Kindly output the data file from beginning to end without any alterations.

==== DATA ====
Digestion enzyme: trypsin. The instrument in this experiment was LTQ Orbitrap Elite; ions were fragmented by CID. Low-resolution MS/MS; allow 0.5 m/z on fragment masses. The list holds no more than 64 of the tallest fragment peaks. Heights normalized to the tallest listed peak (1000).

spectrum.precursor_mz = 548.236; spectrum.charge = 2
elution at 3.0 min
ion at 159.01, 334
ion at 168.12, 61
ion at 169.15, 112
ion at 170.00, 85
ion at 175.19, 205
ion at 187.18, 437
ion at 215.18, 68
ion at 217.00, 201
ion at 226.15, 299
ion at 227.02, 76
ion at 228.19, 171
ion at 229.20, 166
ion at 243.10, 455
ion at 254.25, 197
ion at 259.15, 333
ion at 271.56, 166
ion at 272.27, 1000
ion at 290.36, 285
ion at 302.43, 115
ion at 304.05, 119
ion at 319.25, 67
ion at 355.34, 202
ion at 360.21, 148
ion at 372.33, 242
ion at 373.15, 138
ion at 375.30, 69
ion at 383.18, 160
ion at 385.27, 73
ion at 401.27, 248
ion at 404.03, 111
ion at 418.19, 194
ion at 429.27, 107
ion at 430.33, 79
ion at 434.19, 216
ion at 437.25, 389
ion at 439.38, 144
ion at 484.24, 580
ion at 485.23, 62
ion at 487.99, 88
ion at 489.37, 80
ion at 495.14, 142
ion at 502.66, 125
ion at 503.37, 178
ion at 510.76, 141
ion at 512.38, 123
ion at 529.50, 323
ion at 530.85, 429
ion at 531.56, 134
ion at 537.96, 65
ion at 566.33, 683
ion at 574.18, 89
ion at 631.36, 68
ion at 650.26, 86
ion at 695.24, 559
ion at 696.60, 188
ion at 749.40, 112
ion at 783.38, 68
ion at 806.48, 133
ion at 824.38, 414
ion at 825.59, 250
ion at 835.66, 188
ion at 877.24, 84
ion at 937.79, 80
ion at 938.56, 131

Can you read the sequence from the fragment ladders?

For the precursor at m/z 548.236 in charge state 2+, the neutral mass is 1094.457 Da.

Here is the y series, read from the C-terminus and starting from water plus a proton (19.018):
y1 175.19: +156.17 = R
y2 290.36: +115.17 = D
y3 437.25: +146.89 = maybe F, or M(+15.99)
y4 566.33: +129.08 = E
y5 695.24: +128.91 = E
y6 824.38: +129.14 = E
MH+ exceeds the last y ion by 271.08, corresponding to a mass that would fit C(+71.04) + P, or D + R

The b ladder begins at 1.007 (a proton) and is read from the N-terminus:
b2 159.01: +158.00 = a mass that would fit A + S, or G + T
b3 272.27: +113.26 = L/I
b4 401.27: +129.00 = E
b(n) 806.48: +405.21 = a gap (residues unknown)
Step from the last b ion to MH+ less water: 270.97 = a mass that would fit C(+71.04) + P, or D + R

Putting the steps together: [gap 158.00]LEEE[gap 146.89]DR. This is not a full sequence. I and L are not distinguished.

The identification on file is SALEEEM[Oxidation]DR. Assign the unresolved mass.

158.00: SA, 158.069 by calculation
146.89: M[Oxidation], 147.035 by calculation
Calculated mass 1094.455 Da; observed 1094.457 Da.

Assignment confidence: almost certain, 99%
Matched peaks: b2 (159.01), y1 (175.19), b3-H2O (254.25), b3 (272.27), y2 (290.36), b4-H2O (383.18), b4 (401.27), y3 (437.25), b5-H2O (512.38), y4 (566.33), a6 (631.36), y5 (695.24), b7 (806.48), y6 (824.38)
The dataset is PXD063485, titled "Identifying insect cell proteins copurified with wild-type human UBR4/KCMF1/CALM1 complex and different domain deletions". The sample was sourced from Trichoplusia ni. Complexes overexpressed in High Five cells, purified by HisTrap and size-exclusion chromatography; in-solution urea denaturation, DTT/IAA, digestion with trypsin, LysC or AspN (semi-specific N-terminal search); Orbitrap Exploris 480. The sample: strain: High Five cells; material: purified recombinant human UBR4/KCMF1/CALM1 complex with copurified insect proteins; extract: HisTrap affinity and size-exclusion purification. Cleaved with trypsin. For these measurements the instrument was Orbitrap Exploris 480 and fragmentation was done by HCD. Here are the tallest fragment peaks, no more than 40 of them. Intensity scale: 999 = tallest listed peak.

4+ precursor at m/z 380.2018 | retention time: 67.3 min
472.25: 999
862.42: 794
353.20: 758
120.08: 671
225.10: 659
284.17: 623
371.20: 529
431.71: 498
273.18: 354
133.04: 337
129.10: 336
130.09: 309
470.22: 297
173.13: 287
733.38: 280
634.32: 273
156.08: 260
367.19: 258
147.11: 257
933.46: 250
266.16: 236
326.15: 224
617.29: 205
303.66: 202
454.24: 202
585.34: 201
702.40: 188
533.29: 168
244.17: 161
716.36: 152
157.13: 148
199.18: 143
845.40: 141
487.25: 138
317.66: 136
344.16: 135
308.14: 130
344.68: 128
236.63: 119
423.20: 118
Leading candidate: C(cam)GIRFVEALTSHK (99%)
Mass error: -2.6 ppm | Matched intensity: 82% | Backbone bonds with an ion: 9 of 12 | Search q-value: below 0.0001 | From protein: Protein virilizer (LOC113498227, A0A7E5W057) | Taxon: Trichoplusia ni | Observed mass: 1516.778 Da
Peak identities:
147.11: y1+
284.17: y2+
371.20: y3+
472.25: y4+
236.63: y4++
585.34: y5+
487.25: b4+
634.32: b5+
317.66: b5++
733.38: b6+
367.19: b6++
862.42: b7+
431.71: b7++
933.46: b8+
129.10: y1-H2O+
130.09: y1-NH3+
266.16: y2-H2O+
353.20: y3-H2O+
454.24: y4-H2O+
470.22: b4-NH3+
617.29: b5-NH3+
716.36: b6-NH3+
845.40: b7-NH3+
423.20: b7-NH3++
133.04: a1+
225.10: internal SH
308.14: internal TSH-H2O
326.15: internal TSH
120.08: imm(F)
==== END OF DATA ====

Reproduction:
Digestion enzyme: trypsin. The instrument in this experiment was LTQ Orbitrap Elite; ions were fragmented by CID. Low-resolution MS/MS; allow 0.5 m/z on fragment masses. The list holds no more than 64 of the tallest fragment peaks. Heights normalized to the tallest listed peak (1000).

spectrum.precursor_mz = 548.236; spectrum.charge = 2
elution at 3.0 min
ion at 159.01, 334
ion at 168.12, 61
ion at 169.15, 112
ion at 170.00, 85
ion at 175.19, 205
ion at 187.18, 437
ion at 215.18, 68
ion at 217.00, 201
ion at 226.15, 299
ion at 227.02, 76
ion at 228.19, 171
ion at 229.20, 166
ion at 243.10, 455
ion at 254.25, 197
ion at 259.15, 333
ion at 271.56, 166
ion at 272.27, 1000
ion at 290.36, 285
ion at 302.43, 115
ion at 304.05, 119
ion at 319.25, 67
ion at 355.34, 202
ion at 360.21, 148
ion at 372.33, 242
ion at 373.15, 138
ion at 375.30, 69
ion at 383.18, 160
ion at 385.27, 73
ion at 401.27, 248
ion at 404.03, 111
ion at 418.19, 194
ion at 429.27, 107
ion at 430.33, 79
ion at 434.19, 216
ion at 437.25, 389
ion at 439.38, 144
ion at 484.24, 580
ion at 485.23, 62
ion at 487.99, 88
ion at 489.37, 80
ion at 495.14, 142
ion at 502.66, 125
ion at 503.37, 178
ion at 510.76, 141
ion at 512.38, 123
ion at 529.50, 323
ion at 530.85, 429
ion at 531.56, 134
ion at 537.96, 65
ion at 566.33, 683
ion at 574.18, 89
ion at 631.36, 68
ion at 650.26, 86
ion at 695.24, 559
ion at 696.60, 188
ion at 749.40, 112
ion at 783.38, 68
ion at 806.48, 133
ion at 824.38, 414
ion at 825.59, 250
ion at 835.66, 188
ion at 877.24, 84
ion at 937.79, 80
ion at 938.56, 131

Can you read the sequence from the fragment ladders?

For the precursor at m/z 548.236 in charge state 2+, the neutral mass is 1094.457 Da.

Here is the y series, read from the C-terminus and starting from water plus a proton (19.018):
y1 175.19: +156.17 = R
y2 290.36: +115.17 = D
y3 437.25: +146.89 = maybe F, or M(+15.99)
y4 566.33: +129.08 = E
y5 695.24: +128.91 = E
y6 824.38: +129.14 = E
MH+ exceeds the last y ion by 271.08, corresponding to a mass that would fit C(+71.04) + P, or D + R

The b ladder begins at 1.007 (a proton) and is read from the N-terminus:
b2 159.01: +158.00 = a mass that would fit A + S, or G + T
b3 272.27: +113.26 = L/I
b4 401.27: +129.00 = E
b(n) 806.48: +405.21 = a gap (residues unknown)
Step from the last b ion to MH+ less water: 270.97 = a mass that would fit C(+71.04) + P, or D + R

Putting the steps together: [gap 158.00]LEEE[gap 146.89]DR. This is not a full sequence. I and L are not distinguished.

The identification on file is SALEEEM[Oxidation]DR. Assign the unresolved mass.

158.00: SA, 158.069 by calculation
146.89: M[Oxidation], 147.035 by calculation
Calculated mass 1094.455 Da; observed 1094.457 Da.

Assignment confidence: almost certain, 99%
Matched peaks: b2 (159.01), y1 (175.19), b3-H2O (254.25), b3 (272.27), y2 (290.36), b4-H2O (383.18), b4 (401.27), y3 (437.25), b5-H2O (512.38), y4 (566.33), a6 (631.36), y5 (695.24), b7 (806.48), y6 (824.38)
The dataset is PXD063485, titled "Identifying insect cell proteins copurified with wild-type human UBR4/KCMF1/CALM1 complex and different domain deletions". The sample was sourced from Trichoplusia ni. Complexes overexpressed in High Five cells, purified by HisTrap and size-exclusion chromatography; in-solution urea denaturation, DTT/IAA, digestion with trypsin, LysC or AspN (semi-specific N-terminal search); Orbitrap Exploris 480. The sample: strain: High Five cells; material: purified recombinant human UBR4/KCMF1/CALM1 complex with copurified insect proteins; extract: HisTrap affinity and size-exclusion purification. Cleaved with trypsin. For these measurements the instrument was Orbitrap Exploris 480 and fragmentation was done by HCD. Here are the tallest fragment peaks, no more than 40 of them. Intensity scale: 999 = tallest listed peak.

4+ precursor at m/z 380.2018 | retention time: 67.3 min
472.25: 999
862.42: 794
353.20: 758
120.08: 671
225.10: 659
284.17: 623
371.20: 529
431.71: 498
273.18: 354
133.04: 337
129.10: 336
130.09: 309
470.22: 297
173.13: 287
733.38: 280
634.32: 273
156.08: 260
367.19: 258
147.11: 257
933.46: 250
266.16: 236
326.15: 224
617.29: 205
303.66: 202
454.24: 202
585.34: 201
702.40: 188
533.29: 168
244.17: 161
716.36: 152
157.13: 148
199.18: 143
845.40: 141
487.25: 138
317.66: 136
344.16: 135
308.14: 130
344.68: 128
236.63: 119
423.20: 118
Leading candidate: C(cam)GIRFVEALTSHK (99%)
Mass error: -2.6 ppm | Matched intensity: 82% | Backbone bonds with an ion: 9 of 12 | Search q-value: below 0.0001 | From protein: Protein virilizer (LOC113498227, A0A7E5W057) | Taxon: Trichoplusia ni | Observed mass: 1516.778 Da
Peak identities:
147.11: y1+
284.17: y2+
371.20: y3+
472.25: y4+
236.63: y4++
585.34: y5+
487.25: b4+
634.32: b5+
317.66: b5++
733.38: b6+
367.19: b6++
862.42: b7+
431.71: b7++
933.46: b8+
129.10: y1-H2O+
130.09: y1-NH3+
266.16: y2-H2O+
353.20: y3-H2O+
454.24: y4-H2O+
470.22: b4-NH3+
617.29: b5-NH3+
716.36: b6-NH3+
845.40: b7-NH3+
423.20: b7-NH3++
133.04: a1+
225.10: internal SH
308.14: internal TSH-H2O
326.15: internal TSH
120.08: imm(F)